So, in a phrase, sure, genes help determine intelligence.  But the action of these genes is so fundamentally tied up in environmental interactions that it seems that the explanatory power of simple genetic models for intelligence and other complex social traits such as political and economic behavior or social network measures is very low indeed. Moreover, the predictive power of these models in changing environments is low.  Without explanatory or predictive potential, we are left with something that isn’t really science. I applaud efforts to more deeply understand how productive environments, good schools, and healthy decisions can maximize human potential. Heritability studies of IQ (and I worry about these other fashionable areas) seem to provide an excuse for the inexcusable failure to deal with the fundamental social inequalities that continue to mar our country — and the larger world.

References

Lewontin, R. 1974. The analysis of variance and the analysis of causes. American Journal of Human Genetics 26: 400-411.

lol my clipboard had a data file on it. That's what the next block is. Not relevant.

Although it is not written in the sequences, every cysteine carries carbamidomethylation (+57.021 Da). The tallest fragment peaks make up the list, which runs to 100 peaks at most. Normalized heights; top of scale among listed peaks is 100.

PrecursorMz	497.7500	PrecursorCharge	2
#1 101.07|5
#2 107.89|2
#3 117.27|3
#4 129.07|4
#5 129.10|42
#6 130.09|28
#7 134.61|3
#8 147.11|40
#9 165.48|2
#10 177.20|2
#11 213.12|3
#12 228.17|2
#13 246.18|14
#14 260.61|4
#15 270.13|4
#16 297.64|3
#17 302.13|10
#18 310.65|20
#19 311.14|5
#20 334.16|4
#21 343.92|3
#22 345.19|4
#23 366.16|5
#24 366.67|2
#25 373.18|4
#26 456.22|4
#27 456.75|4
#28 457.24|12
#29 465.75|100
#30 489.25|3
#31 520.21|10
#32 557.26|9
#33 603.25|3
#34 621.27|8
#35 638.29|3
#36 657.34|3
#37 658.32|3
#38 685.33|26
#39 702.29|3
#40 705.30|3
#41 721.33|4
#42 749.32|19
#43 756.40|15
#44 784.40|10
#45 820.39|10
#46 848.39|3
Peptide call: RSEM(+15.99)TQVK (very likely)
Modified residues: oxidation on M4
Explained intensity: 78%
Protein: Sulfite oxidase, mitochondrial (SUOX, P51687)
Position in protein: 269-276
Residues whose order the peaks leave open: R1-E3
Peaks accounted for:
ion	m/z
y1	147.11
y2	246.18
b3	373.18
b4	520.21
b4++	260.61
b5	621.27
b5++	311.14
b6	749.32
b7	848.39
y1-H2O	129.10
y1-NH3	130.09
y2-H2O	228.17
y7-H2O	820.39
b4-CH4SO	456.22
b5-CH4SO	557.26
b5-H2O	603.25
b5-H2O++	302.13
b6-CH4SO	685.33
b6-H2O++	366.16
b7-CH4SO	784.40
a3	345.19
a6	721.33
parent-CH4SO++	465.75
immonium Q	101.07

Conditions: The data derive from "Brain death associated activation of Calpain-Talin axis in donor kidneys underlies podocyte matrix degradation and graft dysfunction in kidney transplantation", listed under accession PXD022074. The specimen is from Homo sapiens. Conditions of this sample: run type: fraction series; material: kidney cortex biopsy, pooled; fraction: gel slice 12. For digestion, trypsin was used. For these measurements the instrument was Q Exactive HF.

Pigliucci, M. 2001. Phenotypic Plasticity: Beyond Nature and Nurture. Baltimore, Johns Hopkins University Press.

On Journal Impact Factors

How do we evaluate the quality of published work?  This has become an issue for me recently for one general and two more specific reasons.  The general reason is that as one approaches one’s tenure decision, one tends to think about the impact of one’s oeuvre. The specific reasons are, first, I have a paper that I know has been read (and used) by a substantial number of people but was published in a journal (The Journal of Statistical Software) that is not indexed by Thompson Scientific, the keepers of the impact factor. Will this hurt me or any of the other people who write useful and important software (and perform all the research entailed in creating such a product) when I am evaluated on the quality of my work?   The second reason this question has taken on relevance for me is that I am an Associate Editor of PLoS ONE, another journal that is not indexed by Thompson. One of my duties as an AE is to encourage people to submit high-quality papers to PLoS ONE.  This can be tricky when people live and die by a journal’s impact factor.

The thing that irks me about Thompson’s impact factors is how opaque they are.  Thompson doesn’t have to answer to anyone, so they are free to do whatever they want (as long as people continue to consume their products).  Why do some journals get listed and others don’t?  What constitutes a “substantive paper” (the denominator for the impact factor calculation)?  What might the possible confounds be?  What about biases? We actually know quite a bit about these last two.  We know very little about the first two.